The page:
Telocytes: A new cell population useful for studying the intestinal homeostasis of rainbow trout

The diet of carnivorous fish species has recently evolved with the gradual replacement of fish meal and fish oil with more sustainable protein and lipid sources. Therefore, academia and feed industries are searching for alternative raw materials to ensure the fish’s gastrointestinal tract health and satisfy their physiological requirements.

In this scenario, the research group, coordinated by prof. Fulvio Gandolfi, explored the effects of alternative feed formulations under a new perspective correlating diet-induced changes on the morphology and on the absorptive capability of the RT gut with modifications of the specialized proliferative units known as intestinal stem cell niches. In this work UNIMI team, examined the response of the RT intestine  after the administration of a vegetable based-diet known to cause an adverse effect on gut function. Surprisingly, the team found that conversely to what commonly happened in mammalians species,  the RT reacts by increasing the absorptive surface probably for compensating diet-induced damages. Moreover, they discovered that this extension is driven by novel stem cell niches generated completely outside of the classical proliferative compartment.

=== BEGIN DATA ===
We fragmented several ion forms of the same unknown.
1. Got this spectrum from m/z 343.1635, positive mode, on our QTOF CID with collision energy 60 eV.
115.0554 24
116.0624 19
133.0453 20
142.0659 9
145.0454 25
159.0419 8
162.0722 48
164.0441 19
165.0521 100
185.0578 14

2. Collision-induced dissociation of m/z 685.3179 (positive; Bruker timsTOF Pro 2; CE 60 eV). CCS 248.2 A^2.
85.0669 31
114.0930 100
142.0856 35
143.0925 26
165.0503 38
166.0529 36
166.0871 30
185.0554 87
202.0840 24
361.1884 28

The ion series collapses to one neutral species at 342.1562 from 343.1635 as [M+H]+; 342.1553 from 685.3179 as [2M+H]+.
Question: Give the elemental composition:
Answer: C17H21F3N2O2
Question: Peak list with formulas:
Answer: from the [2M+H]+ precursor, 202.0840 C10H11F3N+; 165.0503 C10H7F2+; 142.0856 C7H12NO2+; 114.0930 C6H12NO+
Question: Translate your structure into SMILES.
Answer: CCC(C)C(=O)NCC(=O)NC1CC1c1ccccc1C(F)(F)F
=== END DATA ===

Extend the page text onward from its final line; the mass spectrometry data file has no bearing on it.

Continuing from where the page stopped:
The obtained results elucidate how the stem cell niches behave in intestinal homeostasis maintenance in response to a challenging diet further emphasizing the big difference between mammals and fish species.